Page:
Williams makes dance happen with Dallas troupe

Photo by SHAREN BRADFORDThe Dallas Black Dance Theatre performs 'Escapades' by Alvin Ailey. Show caption
Photo by SHAREN BRADFORDThe Dallas Black Dance Theatre performs 'Escapades' by Alvin Ailey.

Ann Williams’ love for every aspect of stage performance began with a middle school field trip to a production of the opera Aida.

“That was the first time I had seen anything professional like a ballet, opera, musical, Broadway show or anything like that,” Williams, who founded the Dallas Black Dance Theatre in 1976, said.

“It really blew my mind away — the singers, the sets, the costumes, the lighting. It was all so magical. I thought to myself that this was something I would really like to be a part of one day.”

The Baton Rouge Sigma Foundation and the Baton Rouge Sigma Alumnae Chapter of Delta Sigma Theta Sorority Inc. will present a special performance by the Dallas dance troupe at 7 p.m. Saturday, April 6, in the Baton Rouge River Center Theatre.

Williams said it was on that field trip to see Aida that she experienced the moment that would set her on the path to the entertainment industry.

“I remember the director coming out before they opened the curtain,” Williams said. “He was telling us all about what we were going to see. He showed us the costumes, and told us about lighting and how the sets were built. It was really a lecture-demonstration. This really allowed us to see how many people and departments had to come together to make this magical thing come alive.”

Williams said while she was never really interested in being “the dancer flying across the stage,” her desire was to make that happen for children.

“I wanted to be like this conductor that came out and talked about how the production came together,” Williams explained. “I’ve always wanted to be the one that put it all together.”

Williams, now the artistic director of DBDT, began dancing and choreographing pageants at Prairie View A&M University in Texas. She went on to become the first African American to receive a master’s degree from Texas Woman’s University, where she met and became friends with many choreographers in the business.

“I was very much a historian,” Williams said. “I read about the famous dance people, a lot of whom came to TWU and taught us at summer workshops. I became friends with many of them.”

Williams said she traveled to the Jacob’s Pillow dance center in Massachusetts and then to New York, after which she returned to Texas and opened her own dance school.

With more than 300 students in her school, Williams had five teachers instructing students in ballet, modern dance and jazz. It was at the urging of these teachers that the idea for a dance company began to take shape.

“The teachers asked me to start a dance company so they could continue to dance,” Williams said. “They all had been professional dancers, danced in college or had their degree in dancing. I actually think the teachers got a little jealous watching the dancers perform and remembering how much they still wanted to perform, so they came to me and said, ‘Ms. Ann, why don’t you start a dance company?’ and that’s really how we got started.”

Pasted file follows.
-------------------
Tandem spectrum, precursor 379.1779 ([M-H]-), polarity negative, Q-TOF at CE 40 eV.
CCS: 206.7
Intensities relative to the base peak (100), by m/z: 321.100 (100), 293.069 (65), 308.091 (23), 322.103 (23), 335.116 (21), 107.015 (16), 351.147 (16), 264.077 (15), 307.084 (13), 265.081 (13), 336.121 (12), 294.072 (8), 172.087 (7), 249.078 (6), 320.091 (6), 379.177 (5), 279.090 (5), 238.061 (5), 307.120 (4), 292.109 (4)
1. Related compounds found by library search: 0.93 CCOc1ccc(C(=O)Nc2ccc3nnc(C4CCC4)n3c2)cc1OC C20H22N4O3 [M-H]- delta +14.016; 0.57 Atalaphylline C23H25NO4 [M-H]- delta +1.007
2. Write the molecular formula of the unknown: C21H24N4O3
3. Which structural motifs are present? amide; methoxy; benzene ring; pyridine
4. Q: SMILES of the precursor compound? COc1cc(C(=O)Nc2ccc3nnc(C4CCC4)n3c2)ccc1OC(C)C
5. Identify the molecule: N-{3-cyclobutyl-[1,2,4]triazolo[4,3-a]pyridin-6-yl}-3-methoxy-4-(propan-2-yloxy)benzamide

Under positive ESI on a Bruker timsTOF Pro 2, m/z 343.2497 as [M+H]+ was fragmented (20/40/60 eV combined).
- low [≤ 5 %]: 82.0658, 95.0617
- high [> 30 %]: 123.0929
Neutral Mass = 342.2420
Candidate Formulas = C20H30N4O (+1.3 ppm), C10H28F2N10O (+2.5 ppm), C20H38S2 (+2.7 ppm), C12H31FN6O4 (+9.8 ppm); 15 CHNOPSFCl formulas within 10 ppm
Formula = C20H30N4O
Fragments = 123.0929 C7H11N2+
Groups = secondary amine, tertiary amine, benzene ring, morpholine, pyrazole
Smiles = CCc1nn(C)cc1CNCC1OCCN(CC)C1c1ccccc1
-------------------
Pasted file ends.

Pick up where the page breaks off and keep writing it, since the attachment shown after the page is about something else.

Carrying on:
DBDT started out with six dancers as a community group and has grown into a full professional dance company nestled in the downtown Dallas Arts District. Celebrating 36 years of dancing excellence, DBDT continues to create and produce contemporary modern dance at its highest level of artistic achievement.

“We are a multicultural dance company,” Williams said. “All of our dancers are professional dancers. They are well-trained when they come to audition, and they have all studied for some time in New York with the Alvin Ailey American Dance Theater or Dance Theater of Harlem.”

Williams urges those with a dream of dancing to take advantage of every resource available to them to make those dreams a reality.

“Don’t give up,” Williams said. “If it is something deep down in your heart that you want to do, you’ve got to learn that it is not going to be easy. There will be sweat, tears and rejection. Use it to make yourself better. Do research. Use the Internet for more than just looking at late night movies. Even if you don’t want to be a ballerina, ballet is the basic technique that every good dancer should have.”

Williams wants young dancers to understand that they can choose to be good at some things or be great at one thing, but they have to put in the hard work no matter how talented they are.

“Keep that dream and ambition, but hone in on one talent or technique,” Williams said.

“For instance, if you are a dancer, you must define what kind of dancer you are. Don’t come into this thinking that your raw talent will get you onto a Broadway stage or in the movies. Jamie Foxx had raw talent, but he got rejections, rejections, rejections until he started attending acting classes and learned to play classical piano.”

DBDT will host a free modern master class 5:45 p.m.-8 p.m. Friday, April 5, at Scotlandville Magnet High School for ages 6 and older. Those interested should register at http://tinyurl.com/masterclassinfo.

The class will be taught by DBDT associate artistic director Melissa Young. Young, who trained with the Alvin Ailey American Dance Theater, has been a part of DBDT for more than 19 years.

The upcoming performance at the Baton Rouge River Center will begin with a piece based on the life and work of African-American painter Romare Bearden.

A special treat will be a hip-hop dance choreographed into a concert piece, set to house music.

The performance will conclude with “Amazing Grace” and songs by Aretha Franklin and Patti LaBelle.